Q: When having a person served papers do you have tp use a process server or sheriff.
My ex tried hand delivering papers to restrict my parenting time
When serving process on a person in Colorado under Colorado Rule of Civil Procedure (C.R.C.P.) 4, any person who is a US citizen 18 years of age or older can be the process server. That person can be a private process server, a Sheriff's deputy, or even a friend or relative of the party to the case who wants service of process accomplished. After serving process, the person serving process then fills out an "affidavit of service" or "return of service" document that a party to the case files with the court. Service of process means the process server gave you legal "notice" of the case by putting the papers in your hands or by giving the papers to someone else who is authorized to receive service of process for you (such as a receptionist at a work place), or by leaving the papers in your presence.
There is one person who CANNOT be the process server: The process server CANNOT be a party to the case. Your ex would be a party to the case (a divorce case, I assume). Your ex cannot serve papers on you if the papers require "personal service of process".
Now, the above being said, you said your ex was hand-delivering papers to "restrict your parenting time". Did your ex file a motion to restrict parenting time under Colorado Revised Statutes (C.R.S.) Section 14-10-129 in a case that was already filed? If so, your ex simply has to provide you with a copy of the motion that was filed with the court. Your ex can do so by hand delivering the papers to you. Your ex can also do so by sending the papers by US Mail, or even by faxing the papers to you. There is no "personal service of process" requirement, where a person other than your ex has to put the papers in your hands and then file an affidavit of service with Court, if the papers are just a motion to restrict parenting time filed in a case that has already been opened.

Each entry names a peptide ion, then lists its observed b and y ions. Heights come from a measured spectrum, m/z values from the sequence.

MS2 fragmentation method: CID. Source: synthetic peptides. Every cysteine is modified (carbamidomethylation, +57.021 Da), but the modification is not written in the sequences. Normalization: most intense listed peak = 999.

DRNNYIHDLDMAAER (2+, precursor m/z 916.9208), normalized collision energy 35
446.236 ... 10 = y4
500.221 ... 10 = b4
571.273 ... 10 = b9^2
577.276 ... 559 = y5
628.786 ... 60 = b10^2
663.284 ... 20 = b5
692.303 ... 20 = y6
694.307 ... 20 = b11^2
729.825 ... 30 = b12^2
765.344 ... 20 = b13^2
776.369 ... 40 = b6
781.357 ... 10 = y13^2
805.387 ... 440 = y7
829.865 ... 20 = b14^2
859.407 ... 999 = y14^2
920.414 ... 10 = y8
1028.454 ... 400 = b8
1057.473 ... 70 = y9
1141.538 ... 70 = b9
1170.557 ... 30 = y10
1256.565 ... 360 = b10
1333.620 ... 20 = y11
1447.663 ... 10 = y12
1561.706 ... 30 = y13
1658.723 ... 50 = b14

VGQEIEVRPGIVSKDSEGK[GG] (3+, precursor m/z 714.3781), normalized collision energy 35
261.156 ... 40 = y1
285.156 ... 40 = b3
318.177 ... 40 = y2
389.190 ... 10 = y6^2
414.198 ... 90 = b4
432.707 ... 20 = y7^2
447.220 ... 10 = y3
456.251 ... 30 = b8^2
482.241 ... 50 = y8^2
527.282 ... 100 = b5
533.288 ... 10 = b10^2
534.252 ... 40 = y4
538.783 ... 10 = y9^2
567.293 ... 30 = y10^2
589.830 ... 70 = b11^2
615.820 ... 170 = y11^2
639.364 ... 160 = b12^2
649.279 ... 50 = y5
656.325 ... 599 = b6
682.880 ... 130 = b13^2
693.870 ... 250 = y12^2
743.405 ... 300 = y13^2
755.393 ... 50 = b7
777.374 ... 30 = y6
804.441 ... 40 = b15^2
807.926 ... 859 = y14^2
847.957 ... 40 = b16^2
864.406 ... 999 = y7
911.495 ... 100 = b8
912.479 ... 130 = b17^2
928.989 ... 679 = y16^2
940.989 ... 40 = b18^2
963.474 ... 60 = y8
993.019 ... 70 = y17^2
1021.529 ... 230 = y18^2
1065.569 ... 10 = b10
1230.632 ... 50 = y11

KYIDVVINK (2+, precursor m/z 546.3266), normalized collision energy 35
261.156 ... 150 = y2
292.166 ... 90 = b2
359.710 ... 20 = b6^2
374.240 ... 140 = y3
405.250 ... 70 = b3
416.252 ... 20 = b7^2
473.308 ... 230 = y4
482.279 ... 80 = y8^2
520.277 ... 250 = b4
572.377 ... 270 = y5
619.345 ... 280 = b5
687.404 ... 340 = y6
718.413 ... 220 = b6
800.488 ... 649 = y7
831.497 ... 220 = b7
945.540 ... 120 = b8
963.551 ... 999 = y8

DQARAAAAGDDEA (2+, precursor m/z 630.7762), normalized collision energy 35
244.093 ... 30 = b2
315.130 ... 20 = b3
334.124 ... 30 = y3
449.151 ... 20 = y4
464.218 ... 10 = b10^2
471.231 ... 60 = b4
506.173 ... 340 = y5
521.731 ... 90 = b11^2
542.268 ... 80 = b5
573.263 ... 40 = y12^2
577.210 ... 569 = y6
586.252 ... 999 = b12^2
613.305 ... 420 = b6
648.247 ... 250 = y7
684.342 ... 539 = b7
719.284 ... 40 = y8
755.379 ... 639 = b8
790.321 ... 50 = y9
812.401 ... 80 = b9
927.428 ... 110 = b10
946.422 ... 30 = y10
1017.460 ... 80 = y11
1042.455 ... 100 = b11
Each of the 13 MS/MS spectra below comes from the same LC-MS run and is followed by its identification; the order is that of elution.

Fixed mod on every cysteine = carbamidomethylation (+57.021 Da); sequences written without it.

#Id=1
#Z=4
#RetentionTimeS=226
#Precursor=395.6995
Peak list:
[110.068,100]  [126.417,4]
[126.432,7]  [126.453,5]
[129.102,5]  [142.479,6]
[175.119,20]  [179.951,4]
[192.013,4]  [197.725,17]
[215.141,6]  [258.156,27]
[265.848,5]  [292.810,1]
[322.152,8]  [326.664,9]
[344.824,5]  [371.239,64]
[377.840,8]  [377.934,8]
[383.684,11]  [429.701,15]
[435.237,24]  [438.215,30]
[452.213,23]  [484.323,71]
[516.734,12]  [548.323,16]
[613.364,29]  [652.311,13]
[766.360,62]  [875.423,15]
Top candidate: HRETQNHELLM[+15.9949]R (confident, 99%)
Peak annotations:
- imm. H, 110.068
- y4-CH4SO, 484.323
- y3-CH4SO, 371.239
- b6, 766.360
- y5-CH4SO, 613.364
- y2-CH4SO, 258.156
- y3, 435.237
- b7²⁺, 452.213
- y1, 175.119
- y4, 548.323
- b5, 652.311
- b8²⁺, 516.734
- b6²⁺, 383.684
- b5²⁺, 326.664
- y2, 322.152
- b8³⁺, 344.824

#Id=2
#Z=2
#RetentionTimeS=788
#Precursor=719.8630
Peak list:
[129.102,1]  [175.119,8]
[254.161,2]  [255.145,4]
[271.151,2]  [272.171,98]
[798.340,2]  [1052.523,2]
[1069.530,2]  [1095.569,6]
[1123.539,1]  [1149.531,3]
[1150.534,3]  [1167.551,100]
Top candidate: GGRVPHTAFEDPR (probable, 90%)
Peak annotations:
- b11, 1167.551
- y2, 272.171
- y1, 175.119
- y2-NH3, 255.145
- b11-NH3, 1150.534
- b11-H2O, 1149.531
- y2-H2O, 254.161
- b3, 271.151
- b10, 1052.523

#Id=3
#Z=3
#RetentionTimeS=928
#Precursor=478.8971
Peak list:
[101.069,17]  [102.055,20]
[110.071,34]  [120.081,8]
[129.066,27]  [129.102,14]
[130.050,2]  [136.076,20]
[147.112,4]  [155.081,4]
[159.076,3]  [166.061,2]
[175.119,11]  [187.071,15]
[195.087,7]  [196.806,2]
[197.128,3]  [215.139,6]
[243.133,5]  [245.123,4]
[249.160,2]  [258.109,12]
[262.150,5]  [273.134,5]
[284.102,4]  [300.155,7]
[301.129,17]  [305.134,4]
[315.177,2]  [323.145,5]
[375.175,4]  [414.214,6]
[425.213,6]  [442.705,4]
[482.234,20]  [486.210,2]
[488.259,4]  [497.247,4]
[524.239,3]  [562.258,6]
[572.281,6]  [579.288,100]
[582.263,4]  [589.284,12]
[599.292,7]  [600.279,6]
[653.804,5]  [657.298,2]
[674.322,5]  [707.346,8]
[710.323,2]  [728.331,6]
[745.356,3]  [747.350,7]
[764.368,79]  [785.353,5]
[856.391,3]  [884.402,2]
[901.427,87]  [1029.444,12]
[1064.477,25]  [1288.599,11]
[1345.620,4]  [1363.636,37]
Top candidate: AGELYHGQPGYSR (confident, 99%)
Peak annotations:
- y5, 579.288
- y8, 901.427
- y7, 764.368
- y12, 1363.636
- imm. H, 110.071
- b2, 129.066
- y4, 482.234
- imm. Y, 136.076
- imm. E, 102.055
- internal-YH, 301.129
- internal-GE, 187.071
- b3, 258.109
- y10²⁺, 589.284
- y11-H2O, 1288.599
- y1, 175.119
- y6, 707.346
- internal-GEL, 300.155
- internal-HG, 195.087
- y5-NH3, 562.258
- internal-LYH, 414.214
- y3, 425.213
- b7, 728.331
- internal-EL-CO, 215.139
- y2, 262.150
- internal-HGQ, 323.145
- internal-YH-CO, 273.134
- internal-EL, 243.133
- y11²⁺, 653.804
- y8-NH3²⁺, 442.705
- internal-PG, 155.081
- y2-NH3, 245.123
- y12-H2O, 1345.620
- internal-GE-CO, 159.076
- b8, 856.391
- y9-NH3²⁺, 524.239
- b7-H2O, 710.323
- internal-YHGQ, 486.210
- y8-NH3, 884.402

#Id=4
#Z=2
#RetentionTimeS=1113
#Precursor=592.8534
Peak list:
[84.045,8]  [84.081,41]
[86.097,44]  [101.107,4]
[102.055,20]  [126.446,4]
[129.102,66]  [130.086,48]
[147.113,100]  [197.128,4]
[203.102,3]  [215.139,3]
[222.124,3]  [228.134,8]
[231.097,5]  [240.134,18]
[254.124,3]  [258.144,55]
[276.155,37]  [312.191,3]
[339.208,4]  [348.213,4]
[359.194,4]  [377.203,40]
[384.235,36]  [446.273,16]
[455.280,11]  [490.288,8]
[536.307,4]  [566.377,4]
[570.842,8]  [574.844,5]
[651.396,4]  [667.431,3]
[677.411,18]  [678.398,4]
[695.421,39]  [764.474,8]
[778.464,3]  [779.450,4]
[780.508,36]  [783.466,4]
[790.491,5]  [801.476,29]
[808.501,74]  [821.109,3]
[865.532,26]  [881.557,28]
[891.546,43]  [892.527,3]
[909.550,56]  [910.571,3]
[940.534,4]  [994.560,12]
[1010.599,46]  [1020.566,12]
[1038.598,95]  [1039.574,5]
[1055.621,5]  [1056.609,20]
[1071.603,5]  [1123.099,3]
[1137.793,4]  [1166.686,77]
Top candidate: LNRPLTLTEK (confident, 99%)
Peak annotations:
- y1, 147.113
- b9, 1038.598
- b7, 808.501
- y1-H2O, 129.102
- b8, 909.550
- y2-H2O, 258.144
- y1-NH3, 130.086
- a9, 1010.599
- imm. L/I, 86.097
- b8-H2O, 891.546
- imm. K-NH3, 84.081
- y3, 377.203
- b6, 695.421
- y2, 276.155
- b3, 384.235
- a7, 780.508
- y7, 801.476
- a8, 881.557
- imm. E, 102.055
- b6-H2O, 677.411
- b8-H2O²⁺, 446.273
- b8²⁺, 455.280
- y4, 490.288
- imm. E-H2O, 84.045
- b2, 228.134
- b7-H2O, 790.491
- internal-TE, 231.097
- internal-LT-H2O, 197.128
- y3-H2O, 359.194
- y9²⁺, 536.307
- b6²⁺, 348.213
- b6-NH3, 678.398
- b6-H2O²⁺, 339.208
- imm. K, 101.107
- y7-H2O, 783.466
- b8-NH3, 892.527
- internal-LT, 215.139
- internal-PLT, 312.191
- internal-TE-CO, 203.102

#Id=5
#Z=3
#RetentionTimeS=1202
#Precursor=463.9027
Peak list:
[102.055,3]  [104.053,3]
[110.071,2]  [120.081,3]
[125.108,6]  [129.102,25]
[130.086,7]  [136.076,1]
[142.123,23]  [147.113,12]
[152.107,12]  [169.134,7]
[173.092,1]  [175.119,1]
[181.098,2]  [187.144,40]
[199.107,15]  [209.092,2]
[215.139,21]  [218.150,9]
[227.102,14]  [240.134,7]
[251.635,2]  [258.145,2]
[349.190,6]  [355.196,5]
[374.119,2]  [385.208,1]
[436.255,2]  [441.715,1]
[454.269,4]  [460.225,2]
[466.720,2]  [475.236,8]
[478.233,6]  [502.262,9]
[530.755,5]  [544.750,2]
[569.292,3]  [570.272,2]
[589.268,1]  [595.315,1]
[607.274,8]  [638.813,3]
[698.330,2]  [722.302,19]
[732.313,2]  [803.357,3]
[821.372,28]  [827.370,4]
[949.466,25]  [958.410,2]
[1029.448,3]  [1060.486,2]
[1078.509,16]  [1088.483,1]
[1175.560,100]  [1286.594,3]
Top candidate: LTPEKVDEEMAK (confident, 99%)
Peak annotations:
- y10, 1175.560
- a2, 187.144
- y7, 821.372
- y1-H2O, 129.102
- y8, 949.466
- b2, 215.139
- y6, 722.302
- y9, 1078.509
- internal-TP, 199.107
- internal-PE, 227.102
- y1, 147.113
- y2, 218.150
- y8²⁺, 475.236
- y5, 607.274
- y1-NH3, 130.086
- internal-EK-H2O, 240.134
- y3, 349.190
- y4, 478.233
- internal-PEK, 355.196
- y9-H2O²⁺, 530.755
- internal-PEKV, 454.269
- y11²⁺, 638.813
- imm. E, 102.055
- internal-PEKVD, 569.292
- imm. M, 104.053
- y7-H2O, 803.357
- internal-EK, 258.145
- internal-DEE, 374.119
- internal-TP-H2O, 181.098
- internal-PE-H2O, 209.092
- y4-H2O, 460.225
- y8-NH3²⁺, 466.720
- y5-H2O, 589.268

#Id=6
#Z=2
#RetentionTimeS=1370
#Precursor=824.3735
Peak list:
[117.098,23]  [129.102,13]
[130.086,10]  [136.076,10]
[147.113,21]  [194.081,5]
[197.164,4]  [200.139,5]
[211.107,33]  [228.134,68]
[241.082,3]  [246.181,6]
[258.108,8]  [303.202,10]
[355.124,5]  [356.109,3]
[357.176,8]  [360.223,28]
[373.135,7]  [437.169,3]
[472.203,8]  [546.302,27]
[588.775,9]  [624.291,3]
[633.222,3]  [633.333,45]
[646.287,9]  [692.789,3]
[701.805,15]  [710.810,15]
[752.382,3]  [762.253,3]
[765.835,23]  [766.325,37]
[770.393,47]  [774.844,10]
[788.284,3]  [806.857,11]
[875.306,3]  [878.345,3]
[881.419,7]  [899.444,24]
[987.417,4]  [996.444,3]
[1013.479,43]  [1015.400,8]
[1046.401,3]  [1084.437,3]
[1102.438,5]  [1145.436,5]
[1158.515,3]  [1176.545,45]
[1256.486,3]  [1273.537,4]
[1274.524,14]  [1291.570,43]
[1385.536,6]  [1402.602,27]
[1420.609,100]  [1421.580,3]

In a divorce or child custody case, "personal service of process" is a special kind of serving of papers that is required, usually, only for the initial petition for divorce or child custody OR if someone files a motion for contempt of court. Other motions and filings, after the case has started, generally do not require "personal service of process".
In general, it is best to not argue in front of the judge about a service of process issue if you have ACTUAL notice of the papers the other side filed with the court. The judge will think you are more concerned with technical issues instead of the child's best interests and safety. If your ex handed you copies of papers your ex said were filed, even if your ex had no authority to hand them to you, go to the court and find out what the deadlines are in the case and what court orders have been issued in response to your ex's filings.
In general, if the other party filed a motion to restrict parenting time, a hearing will be held within 14 days of the date the other party filed the motion. See Colorado Revised Statutes Section 14-10-129. A motion to restrict parenting time is a "fast track" court process because a parent's right to contact with the child are requested to be cut off. Find out what has been filed and what the allegations are and what the next court date is as soon as possible.
No. Process service is governed by the Colorado Rules of Civil Procedure for cases filed in CO state court. While a sheriff is an option, CO permits non-parties to complete service provided they comply with the requirements.
Parties typically are not allowed to serve items that require personal service themselves but the rules vary. For example, a party can mail certain documents in certain situations. Personal service is not always required or there may be exceptions. You really need to familiarize yourself with the rules of civil procedure to know what is and is not allowed. What is allowed under C.R.C.P. 4 is very different from C.R.C.P. 5.
Please be aware that any answer is based on all the events occurring in Colorado. Further, please be aware that this is not legal advice. This is generic information intended to help the reader develop questions to ask an attorney when they are ready. Each case is different. Anyone reading this answer in need of legal advice should contact an attorney.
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